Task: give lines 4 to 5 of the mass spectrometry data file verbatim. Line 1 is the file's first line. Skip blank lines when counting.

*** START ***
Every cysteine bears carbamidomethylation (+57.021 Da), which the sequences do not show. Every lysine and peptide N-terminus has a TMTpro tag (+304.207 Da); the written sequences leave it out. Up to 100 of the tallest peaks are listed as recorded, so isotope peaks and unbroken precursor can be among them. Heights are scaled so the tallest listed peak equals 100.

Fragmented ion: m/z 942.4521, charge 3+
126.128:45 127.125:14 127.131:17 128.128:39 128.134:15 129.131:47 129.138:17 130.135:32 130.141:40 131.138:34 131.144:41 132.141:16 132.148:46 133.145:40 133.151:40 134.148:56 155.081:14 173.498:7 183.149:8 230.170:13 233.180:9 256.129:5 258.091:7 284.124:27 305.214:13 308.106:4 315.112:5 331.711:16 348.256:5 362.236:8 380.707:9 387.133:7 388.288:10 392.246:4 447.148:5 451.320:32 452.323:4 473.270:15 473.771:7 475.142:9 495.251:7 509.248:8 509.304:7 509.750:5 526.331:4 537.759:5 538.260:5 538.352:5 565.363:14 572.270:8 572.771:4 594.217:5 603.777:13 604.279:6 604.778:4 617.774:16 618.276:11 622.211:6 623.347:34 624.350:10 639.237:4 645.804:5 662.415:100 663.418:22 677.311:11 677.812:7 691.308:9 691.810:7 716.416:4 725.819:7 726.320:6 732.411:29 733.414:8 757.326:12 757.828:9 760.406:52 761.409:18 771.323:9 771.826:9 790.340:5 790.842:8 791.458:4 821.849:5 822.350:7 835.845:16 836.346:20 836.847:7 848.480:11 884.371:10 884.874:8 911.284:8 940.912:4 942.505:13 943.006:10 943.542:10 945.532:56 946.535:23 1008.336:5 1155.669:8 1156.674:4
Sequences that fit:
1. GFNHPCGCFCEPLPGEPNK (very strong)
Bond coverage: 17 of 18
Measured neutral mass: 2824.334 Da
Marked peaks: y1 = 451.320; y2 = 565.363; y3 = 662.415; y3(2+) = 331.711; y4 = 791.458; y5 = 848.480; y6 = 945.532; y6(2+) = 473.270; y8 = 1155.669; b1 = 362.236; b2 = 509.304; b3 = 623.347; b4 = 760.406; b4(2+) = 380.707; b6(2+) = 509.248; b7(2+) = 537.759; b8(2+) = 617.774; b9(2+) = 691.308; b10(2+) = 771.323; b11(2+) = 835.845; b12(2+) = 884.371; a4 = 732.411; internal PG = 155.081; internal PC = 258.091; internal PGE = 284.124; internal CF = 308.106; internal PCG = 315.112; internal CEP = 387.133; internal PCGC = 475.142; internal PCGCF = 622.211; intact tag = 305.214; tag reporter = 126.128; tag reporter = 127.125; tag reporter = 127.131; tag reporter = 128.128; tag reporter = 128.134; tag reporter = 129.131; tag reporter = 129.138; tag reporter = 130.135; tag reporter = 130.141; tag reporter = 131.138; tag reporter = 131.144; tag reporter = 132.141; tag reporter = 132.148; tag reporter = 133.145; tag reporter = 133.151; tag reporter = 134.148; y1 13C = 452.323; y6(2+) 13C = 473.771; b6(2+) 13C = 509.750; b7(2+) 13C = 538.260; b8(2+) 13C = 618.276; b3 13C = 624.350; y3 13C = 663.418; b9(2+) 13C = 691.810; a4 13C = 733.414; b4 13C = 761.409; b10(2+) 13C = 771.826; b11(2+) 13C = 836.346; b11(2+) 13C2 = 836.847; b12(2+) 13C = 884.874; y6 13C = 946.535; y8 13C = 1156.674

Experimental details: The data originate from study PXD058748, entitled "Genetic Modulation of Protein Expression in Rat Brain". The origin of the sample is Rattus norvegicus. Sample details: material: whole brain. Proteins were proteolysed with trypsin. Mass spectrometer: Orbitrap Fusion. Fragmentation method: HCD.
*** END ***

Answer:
Sequences that fit:
1. GFNHPCGCFCEPLPGEPNK (very strong)